Let $f: M_n(\mathbb{C})\rightarrow M_n(\mathbb{C})$ be a linear positive map, e.g. $A\geq 0 \implies f(A)\geq 0$. I think I've seen somewhere (although I don't recall where) that it does not have to be the case that when $f$ is a bijection that $f^{-1}$ has to be positive as well. Can somebody give an explicit example of such a map (or a proof that $f^{-1}$ has to be positive as well if I were mistaken).

  • $\begingroup$ By positive do you mean entriwise positive? $\endgroup$ – Zach Boyd Oct 20 '17 at 13:08
  • $\begingroup$ @ZachBoyd: if that were the case, it wouldn't be "operator theory". $\endgroup$ – Martin Argerami Oct 20 '17 at 13:09
  • $\begingroup$ @Zach: Nope, I mean positive semi-definite $\endgroup$ – John Oct 20 '17 at 13:10
  • $\begingroup$ Oops forgot to read the tags. $\endgroup$ – Zach Boyd Oct 20 '17 at 13:11

Let $T:M_n(\mathbb{C})\rightarrow M_n(\mathbb{C})$ be $T(X)=X+\frac{1}{2}X^t$.

This map is clearly a linear positive map. Moreover, $T(X)=\dfrac{3}{2}\dfrac{(X+X^t)}{2}+\dfrac{1}{2}\dfrac{(X-X^t)}{2}$.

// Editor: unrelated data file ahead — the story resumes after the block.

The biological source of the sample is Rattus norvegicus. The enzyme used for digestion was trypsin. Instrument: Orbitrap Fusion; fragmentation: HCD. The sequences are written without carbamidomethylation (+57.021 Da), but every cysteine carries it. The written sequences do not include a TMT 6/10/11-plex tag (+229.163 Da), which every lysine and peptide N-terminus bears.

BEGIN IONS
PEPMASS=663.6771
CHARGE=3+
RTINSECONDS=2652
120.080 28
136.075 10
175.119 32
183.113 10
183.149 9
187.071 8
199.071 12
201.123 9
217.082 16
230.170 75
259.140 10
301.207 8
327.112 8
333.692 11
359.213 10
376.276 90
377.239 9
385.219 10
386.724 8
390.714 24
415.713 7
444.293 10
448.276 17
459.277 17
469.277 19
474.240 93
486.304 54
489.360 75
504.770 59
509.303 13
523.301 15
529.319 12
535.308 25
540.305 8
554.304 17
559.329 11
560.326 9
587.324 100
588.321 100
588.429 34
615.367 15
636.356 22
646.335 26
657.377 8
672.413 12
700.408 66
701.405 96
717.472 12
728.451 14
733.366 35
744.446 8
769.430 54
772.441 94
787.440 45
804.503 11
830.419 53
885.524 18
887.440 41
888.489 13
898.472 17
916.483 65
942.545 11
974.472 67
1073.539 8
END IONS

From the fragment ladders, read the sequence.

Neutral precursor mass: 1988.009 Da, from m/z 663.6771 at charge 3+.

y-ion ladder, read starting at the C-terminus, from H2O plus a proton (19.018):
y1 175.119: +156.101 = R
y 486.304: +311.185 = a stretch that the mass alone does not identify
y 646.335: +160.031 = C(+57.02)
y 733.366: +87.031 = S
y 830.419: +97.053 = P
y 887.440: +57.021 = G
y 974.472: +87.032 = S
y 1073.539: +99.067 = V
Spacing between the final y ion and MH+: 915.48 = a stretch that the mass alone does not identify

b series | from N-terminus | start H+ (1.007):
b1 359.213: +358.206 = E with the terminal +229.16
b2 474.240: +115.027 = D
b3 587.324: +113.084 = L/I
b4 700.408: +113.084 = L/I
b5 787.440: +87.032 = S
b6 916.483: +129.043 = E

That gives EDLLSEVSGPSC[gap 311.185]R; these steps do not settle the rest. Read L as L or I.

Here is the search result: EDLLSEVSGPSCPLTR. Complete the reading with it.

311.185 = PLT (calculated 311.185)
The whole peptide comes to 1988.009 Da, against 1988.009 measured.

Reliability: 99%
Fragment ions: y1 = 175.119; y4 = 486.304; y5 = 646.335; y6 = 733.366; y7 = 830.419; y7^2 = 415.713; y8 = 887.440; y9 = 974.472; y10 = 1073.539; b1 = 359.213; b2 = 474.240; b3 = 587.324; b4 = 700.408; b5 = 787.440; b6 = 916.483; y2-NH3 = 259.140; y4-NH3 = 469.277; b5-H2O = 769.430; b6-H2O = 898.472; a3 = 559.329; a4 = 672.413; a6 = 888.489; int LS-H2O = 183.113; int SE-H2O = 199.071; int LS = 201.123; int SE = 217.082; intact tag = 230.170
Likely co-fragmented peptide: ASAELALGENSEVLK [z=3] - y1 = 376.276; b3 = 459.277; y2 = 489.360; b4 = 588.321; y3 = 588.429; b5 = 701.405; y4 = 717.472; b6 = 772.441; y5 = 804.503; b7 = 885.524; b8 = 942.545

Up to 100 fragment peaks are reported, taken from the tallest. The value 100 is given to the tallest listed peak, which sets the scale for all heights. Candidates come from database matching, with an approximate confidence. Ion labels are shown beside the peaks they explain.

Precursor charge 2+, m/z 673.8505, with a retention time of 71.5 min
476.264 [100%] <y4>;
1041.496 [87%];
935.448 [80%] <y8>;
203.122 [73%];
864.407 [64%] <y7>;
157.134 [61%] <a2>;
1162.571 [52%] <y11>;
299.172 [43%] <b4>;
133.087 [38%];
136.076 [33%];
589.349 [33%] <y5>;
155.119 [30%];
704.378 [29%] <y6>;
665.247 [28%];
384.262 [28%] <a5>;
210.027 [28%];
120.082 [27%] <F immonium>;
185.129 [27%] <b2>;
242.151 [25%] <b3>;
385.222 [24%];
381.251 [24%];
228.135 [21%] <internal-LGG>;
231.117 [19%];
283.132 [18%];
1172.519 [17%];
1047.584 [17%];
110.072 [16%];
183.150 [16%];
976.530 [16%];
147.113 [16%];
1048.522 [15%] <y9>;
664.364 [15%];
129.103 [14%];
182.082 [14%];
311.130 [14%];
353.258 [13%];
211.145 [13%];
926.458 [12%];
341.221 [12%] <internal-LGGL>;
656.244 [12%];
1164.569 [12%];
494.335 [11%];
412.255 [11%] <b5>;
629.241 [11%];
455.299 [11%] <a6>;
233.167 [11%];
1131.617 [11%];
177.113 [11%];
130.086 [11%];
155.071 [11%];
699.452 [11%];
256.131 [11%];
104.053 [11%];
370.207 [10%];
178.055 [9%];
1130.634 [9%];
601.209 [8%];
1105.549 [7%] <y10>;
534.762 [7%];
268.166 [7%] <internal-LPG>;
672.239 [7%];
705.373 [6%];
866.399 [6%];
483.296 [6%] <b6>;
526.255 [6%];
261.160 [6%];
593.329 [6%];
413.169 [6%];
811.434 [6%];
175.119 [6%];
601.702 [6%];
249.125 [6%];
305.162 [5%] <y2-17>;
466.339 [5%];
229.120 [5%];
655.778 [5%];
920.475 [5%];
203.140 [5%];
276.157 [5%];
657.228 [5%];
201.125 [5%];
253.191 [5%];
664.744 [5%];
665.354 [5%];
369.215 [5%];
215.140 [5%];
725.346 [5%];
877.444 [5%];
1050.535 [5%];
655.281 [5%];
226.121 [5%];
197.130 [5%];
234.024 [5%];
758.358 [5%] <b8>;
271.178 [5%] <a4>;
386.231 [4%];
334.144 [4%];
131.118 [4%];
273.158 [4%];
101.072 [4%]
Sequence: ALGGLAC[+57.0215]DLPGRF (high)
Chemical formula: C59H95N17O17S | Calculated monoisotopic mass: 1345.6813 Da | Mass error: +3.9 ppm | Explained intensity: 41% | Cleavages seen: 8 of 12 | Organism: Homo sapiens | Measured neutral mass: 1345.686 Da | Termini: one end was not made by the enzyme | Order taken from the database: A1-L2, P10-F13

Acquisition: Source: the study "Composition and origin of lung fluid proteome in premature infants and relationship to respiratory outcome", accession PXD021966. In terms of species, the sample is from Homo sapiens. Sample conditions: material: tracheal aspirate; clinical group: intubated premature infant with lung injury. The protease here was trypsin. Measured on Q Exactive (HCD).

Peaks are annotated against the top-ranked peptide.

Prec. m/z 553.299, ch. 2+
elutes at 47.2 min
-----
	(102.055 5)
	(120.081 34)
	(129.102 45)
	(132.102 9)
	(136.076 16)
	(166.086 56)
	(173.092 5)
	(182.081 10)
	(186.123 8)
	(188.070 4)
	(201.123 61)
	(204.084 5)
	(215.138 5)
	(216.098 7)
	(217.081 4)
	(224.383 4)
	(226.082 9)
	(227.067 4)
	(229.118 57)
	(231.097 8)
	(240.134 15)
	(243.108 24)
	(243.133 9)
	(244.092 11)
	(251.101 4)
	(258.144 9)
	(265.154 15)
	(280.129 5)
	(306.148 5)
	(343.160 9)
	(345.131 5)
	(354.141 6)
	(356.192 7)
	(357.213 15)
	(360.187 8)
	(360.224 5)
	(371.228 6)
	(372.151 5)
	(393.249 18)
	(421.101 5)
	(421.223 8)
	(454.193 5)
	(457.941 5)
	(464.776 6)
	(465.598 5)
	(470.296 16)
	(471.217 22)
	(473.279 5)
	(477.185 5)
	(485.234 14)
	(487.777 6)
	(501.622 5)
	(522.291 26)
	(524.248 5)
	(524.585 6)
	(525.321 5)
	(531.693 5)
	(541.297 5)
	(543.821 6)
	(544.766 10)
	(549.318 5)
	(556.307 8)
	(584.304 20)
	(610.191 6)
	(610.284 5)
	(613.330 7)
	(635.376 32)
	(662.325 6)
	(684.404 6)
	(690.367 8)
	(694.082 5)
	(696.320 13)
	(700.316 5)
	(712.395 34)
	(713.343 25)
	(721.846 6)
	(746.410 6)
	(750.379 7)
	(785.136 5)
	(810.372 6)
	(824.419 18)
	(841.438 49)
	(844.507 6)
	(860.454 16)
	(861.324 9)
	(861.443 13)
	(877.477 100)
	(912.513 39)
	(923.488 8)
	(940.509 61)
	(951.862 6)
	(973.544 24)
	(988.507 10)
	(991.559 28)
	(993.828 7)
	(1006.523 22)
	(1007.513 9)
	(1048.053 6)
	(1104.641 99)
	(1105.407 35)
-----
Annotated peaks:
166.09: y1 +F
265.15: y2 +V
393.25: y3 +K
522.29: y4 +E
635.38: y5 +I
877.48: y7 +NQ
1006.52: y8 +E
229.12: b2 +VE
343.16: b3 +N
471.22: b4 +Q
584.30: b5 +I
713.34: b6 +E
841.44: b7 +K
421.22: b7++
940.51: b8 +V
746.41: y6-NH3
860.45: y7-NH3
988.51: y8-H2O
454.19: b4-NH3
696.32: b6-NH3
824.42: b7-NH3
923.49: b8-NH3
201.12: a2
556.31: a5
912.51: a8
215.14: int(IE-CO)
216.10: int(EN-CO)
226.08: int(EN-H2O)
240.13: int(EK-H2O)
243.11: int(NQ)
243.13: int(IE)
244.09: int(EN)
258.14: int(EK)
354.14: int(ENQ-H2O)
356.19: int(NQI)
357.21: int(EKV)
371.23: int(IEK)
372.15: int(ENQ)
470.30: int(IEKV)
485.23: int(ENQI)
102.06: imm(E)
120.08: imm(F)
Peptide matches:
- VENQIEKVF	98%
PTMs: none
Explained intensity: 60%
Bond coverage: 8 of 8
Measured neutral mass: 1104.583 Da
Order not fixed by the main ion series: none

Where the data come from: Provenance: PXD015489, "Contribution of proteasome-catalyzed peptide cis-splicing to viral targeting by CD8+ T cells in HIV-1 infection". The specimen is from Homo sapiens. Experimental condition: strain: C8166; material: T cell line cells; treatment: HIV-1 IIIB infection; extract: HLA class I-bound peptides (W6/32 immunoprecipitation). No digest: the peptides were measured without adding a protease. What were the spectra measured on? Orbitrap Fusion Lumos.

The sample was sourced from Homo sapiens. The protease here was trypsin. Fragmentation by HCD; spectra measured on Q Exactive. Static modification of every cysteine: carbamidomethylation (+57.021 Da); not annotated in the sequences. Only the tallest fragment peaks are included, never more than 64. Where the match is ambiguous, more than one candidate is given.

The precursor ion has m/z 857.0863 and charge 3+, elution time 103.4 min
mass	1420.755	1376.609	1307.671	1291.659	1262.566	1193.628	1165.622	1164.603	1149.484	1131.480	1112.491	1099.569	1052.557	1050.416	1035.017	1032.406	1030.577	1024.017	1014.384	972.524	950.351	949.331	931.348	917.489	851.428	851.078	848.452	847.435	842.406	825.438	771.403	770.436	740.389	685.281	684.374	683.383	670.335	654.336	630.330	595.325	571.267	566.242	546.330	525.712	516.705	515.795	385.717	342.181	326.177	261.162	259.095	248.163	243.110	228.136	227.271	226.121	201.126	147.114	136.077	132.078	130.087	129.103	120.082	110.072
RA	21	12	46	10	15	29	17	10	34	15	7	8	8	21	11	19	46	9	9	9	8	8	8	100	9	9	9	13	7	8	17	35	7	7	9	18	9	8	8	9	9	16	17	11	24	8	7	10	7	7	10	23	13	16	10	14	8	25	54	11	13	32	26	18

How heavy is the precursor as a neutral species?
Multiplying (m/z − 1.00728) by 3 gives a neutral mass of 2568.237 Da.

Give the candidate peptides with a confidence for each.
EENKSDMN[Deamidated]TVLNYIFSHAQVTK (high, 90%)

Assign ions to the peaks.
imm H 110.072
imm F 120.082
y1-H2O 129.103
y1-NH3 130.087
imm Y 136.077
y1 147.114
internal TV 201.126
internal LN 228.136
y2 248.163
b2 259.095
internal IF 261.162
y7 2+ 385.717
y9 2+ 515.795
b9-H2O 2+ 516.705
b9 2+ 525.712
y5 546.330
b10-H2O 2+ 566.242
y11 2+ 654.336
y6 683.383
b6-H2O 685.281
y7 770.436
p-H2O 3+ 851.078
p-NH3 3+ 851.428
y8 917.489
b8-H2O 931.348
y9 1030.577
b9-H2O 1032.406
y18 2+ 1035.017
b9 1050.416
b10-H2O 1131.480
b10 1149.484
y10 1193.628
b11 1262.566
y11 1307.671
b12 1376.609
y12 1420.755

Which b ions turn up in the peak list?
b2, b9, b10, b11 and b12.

Note that, $T(S)=\frac{3}{2}S$ and $T(A)=\frac{1}{2}A$, for every symmetric matrix $S$ and for every anti-symmetric matrix $A$.

Thus, $\frac{3}{2}$ and $\frac{1}{2}$ are the only eigenvalues of $T$.

So $T$ is a bijection and its inverse is $T^{-1}(X)=\dfrac{2}{3}\dfrac{(X+X^t)}{2}+2\dfrac{(X-X^t)}{2}=\frac{4}{3}X-\frac{2}{3}X^t$.

Let $v=(1,i)^t$. So $T^{-1}(v\overline{v}^t)=\frac{4}{3}v\overline{v}^t-\frac{2}{3} \overline{v}v^t$.

Note that $(\frac{4}{3}v\overline{v}^t-\frac{2}{3} \overline{v}v^t)\overline{v}=-\frac{4}{3}\overline{v}$.

So $T^{-1}$ is not a positive map.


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